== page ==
16. Eventually the IP datagram containing the DNS query arrives at the DNS server. The DNS server extracts the DNS query message, looks up the name www.google.com in its DNS database (and finds the DNS resource record that contains the IP address (220.127.116.11) for www.google.com (assuming that it is currently cached in the DNS server). Recall that this cached data originated in the authoritative DNS server for google.com. The DNS server forms a DNS reply message containing this hostname-to-IP address mapping, and places the DNS reply message in a UDP segment, and the segment within an IP datagram addressed to Bob’s laptop (18.104.22.168). This datagram will be forwarded back through the Comcast network to the school’s router and from there, via the Ethernet switch to Bob’s laptop.
17. Bob’s laptop extracts the IP address of the server www.google.com from the DNS message. Finally, after a lot of work, Bob’s laptop is now ready to contact the www.google.com server!
Web Client-Server Interaction: TCP and HTTP
18. Now that Bob’s laptop has the IP address of www.google.com, it can create the TCP socket (that will be used to send the HTTP GET message) to www.google.com. When Bob creates the TCP socket, the TCP in Bob’s laptop must first perform a three-way handshake with the TCP in www.google.com. Bob’s laptop thus first creates a TCP SYN segment with destination port 80 (for HTTP), places the TCP segment inside an IP datagram with a destination IP address of 22.214.171.124 (www.google.com), places the datagram inside a frame with a destination MAC address of 00:22:6B:45:1F:1B (the gateway router) and sends the frame to the switch.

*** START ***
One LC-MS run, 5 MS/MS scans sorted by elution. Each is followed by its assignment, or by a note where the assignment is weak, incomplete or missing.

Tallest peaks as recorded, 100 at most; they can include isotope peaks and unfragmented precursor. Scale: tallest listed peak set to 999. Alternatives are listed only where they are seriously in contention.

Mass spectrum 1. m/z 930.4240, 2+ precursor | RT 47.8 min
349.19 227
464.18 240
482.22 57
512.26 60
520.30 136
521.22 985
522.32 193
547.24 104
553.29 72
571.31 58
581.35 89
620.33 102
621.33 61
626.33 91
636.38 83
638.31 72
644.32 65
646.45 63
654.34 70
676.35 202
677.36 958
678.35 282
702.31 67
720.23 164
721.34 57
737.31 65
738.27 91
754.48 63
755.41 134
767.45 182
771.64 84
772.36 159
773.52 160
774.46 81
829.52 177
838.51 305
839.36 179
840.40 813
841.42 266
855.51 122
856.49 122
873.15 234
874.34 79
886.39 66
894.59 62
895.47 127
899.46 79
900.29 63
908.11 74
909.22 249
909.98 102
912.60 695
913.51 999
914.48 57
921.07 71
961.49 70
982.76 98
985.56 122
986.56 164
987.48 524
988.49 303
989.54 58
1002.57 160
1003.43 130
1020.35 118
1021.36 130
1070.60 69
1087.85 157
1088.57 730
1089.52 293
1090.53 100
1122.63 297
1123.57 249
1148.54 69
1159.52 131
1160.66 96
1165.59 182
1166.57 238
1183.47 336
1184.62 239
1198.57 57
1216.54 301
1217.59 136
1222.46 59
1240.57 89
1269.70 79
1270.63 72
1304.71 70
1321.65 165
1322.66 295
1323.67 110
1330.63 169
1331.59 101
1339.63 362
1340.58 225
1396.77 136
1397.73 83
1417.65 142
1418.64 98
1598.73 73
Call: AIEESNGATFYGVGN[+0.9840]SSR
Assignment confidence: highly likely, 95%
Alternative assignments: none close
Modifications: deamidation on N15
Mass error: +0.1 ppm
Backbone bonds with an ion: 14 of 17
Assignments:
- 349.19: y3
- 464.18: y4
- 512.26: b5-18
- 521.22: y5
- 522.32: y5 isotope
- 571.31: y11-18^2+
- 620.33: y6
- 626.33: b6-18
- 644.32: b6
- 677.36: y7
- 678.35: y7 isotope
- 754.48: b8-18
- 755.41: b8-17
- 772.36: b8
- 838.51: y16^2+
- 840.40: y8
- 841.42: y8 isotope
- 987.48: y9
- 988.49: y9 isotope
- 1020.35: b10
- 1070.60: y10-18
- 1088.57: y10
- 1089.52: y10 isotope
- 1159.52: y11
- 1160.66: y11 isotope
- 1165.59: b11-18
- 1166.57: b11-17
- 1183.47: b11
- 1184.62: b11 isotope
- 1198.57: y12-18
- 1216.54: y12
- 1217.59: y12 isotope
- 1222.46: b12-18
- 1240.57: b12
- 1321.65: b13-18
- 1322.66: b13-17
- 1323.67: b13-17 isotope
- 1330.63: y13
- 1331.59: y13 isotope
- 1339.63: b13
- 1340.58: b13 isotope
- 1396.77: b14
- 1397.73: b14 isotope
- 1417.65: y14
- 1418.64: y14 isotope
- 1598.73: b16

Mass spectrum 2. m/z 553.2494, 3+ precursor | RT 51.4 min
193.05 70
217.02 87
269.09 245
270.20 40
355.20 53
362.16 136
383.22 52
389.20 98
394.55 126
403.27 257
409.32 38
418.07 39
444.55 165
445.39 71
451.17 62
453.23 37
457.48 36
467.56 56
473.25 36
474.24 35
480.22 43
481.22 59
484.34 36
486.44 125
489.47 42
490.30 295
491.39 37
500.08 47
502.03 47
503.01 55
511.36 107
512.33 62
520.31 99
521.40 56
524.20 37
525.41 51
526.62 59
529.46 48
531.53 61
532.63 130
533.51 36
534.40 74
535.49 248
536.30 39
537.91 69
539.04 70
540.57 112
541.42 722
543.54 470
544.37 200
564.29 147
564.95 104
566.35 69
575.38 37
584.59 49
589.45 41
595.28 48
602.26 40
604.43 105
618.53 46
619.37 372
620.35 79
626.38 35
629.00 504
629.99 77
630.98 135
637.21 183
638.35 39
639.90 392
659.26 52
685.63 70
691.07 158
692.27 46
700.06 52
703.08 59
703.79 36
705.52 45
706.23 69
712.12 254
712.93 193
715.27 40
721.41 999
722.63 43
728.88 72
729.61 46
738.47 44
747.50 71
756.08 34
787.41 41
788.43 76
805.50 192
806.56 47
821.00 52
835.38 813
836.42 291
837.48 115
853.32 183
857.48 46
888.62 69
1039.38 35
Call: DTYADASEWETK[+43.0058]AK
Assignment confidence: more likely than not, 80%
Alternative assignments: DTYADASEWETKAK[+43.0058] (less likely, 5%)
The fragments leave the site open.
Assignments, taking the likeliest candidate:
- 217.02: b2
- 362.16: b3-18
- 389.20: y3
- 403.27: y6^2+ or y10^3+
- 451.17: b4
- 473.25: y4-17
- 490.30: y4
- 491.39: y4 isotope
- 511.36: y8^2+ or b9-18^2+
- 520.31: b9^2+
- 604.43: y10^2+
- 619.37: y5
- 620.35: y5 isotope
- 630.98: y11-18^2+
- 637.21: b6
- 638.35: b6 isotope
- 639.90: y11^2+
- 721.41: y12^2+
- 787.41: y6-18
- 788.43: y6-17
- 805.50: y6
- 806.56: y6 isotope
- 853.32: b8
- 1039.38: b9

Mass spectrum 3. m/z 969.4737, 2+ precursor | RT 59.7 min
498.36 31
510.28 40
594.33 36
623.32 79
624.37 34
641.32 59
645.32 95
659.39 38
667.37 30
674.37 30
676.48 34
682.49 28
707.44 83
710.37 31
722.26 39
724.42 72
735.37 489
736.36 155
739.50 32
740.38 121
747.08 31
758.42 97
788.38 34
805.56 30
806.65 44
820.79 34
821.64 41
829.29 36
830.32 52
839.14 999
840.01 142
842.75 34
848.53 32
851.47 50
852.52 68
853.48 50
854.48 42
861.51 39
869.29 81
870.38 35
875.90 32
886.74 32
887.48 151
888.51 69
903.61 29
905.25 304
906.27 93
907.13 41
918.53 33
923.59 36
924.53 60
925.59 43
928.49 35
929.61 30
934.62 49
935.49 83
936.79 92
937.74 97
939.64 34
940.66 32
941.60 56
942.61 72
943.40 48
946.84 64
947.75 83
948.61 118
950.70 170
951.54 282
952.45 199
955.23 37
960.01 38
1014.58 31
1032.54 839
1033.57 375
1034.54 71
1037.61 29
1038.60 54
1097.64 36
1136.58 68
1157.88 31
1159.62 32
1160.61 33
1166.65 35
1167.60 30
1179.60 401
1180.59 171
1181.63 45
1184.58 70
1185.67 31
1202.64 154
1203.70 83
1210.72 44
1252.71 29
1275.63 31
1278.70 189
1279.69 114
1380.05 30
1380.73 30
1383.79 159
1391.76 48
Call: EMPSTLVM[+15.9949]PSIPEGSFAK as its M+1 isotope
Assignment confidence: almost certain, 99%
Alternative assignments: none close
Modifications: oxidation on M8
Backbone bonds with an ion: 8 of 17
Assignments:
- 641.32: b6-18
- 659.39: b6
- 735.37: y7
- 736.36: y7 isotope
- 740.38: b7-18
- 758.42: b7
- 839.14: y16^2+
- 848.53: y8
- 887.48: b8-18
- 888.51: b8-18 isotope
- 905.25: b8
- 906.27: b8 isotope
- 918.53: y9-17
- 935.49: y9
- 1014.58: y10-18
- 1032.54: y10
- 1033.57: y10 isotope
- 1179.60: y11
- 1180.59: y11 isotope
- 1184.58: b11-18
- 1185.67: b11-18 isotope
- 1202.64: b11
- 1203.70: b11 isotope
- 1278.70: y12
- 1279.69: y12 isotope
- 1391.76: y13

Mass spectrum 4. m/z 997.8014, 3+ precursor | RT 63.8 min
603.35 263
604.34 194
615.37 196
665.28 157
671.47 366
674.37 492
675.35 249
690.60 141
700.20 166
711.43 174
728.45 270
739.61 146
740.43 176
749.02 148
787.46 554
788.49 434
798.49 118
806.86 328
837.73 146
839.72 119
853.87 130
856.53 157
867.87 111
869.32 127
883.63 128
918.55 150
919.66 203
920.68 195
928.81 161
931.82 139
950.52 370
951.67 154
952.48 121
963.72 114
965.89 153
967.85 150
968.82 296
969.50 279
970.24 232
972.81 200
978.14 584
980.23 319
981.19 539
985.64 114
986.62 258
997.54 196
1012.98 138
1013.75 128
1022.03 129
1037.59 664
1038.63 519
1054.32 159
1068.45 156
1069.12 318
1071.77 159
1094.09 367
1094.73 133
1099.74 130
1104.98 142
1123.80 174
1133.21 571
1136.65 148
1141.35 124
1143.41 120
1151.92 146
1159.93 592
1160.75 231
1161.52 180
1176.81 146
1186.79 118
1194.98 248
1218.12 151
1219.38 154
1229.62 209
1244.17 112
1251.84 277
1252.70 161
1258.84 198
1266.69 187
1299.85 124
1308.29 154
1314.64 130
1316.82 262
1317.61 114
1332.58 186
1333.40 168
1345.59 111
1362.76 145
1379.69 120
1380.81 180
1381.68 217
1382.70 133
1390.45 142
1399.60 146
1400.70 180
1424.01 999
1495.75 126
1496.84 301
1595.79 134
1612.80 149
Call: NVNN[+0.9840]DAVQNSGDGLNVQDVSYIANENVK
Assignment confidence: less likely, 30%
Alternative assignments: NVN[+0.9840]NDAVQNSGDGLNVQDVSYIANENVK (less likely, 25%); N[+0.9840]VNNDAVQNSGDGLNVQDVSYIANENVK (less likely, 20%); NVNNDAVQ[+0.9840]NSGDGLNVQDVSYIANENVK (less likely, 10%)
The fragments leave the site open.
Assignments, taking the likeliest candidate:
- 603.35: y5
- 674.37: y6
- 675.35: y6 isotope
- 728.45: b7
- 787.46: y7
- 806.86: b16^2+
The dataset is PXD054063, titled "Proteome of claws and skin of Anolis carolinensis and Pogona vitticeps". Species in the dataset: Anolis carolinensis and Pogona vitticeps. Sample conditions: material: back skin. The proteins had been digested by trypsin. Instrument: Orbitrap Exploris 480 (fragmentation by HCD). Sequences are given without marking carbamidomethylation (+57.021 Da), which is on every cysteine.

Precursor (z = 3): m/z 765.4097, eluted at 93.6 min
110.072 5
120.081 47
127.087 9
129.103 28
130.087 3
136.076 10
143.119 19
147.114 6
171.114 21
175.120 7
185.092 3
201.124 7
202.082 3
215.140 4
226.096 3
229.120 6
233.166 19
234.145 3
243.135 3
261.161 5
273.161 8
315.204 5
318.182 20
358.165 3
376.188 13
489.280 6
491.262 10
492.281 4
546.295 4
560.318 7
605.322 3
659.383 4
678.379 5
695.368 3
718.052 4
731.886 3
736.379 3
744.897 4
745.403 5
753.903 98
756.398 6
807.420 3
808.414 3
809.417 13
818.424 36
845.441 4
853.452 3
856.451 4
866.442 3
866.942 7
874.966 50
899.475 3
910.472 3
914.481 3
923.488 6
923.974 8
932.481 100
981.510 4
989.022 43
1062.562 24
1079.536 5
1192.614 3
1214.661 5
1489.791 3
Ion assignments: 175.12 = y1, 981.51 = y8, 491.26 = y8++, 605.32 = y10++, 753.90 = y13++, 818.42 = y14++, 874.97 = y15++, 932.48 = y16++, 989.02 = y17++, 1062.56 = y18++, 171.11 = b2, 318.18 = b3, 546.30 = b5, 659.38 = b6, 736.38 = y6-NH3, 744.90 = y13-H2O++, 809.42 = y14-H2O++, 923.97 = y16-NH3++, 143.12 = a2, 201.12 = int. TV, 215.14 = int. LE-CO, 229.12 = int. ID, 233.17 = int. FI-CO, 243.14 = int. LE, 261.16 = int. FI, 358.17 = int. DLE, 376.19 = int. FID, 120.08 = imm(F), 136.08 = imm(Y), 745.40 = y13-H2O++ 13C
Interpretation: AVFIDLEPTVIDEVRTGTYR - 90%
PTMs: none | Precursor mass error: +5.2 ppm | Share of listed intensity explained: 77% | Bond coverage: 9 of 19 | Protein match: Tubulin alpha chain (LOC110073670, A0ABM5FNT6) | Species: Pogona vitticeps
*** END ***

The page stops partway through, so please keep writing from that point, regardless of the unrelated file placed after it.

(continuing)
19. The routers in the school network, Comcast’s network, and Google’s network forward the datagram containing the TCP SYN towards www.google.com, using the forwarding table in each router, as in steps 14–16 above. Recall that
the router forwarding table entries governing forwarding of packets over the inter-domain link between the Comcast and Google networks are determined by the BGPprotocol.
20. Eventually, the datagram containing the TCP SYN arrives at www.google.com. The TCP SYN message is extracted from the datagram and demultiplexed to the welcome socket associated with port 80. A connection socket is created for the TCP connection between the Google HTTP server and Bob’s laptop. A TCP SYNACK segment is generated, placed inside a datagram addressed to Bob’s laptop, and finally placed inside a link-layer frame appropriate for the link connecting www.google.com to its first-hop router.
21. The datagram containing the TCP SYNACK segment is forwarded through the Google, Comcast, and school networks, eventually arriving at the Ethernet card in Bob’s laptop. The datagram is demultiplexed within the operating system to the TCP socket created in step 18, which enters the connected state.
22. With the socket on Bob’s laptop now (finally!) ready to send bytes to www.google.com, Bob’s browser creates the HTTP GET message containing the URL to be fetched. The HTTP GET message is then written into the socket, with the GET message becoming the payload of a TCP segment. The TCP segment is placed in a datagram and sent and delivered to www.google.com as in steps 18–20 above.
23. The HTTP server at www.google.com reads the HTTP GET message from the TCP socket, creates an HTTP response message (places the requested Web page content in the body of the HTTP response message), and sends the message into the TCP socket.
24. The datagram containing the HTTP reply message is forwarded through the Google, Comcast, and school networks, and arrives at Bob’s laptop. Bob’s Web browser program reads the HTTP response from the socket, extracts the html for the Web page from the body of the HTTP response, and finally (finally!) displays the Web page!
Note: A number of possible additional protocols were omitted (e.g., NAT running in the school’s gateway router, wireless access to the school’s network, security protocols for accessing the school network or encrypting segments or datagrams, network management protocols), and considerations (Web caching, the DNS hierarchy) that one would encounter in the public Internet.
References: Page 521-525 of the CS 456 networking textbook "Computer Networking - A top-down approach" by Kurose & Ross (6th edition).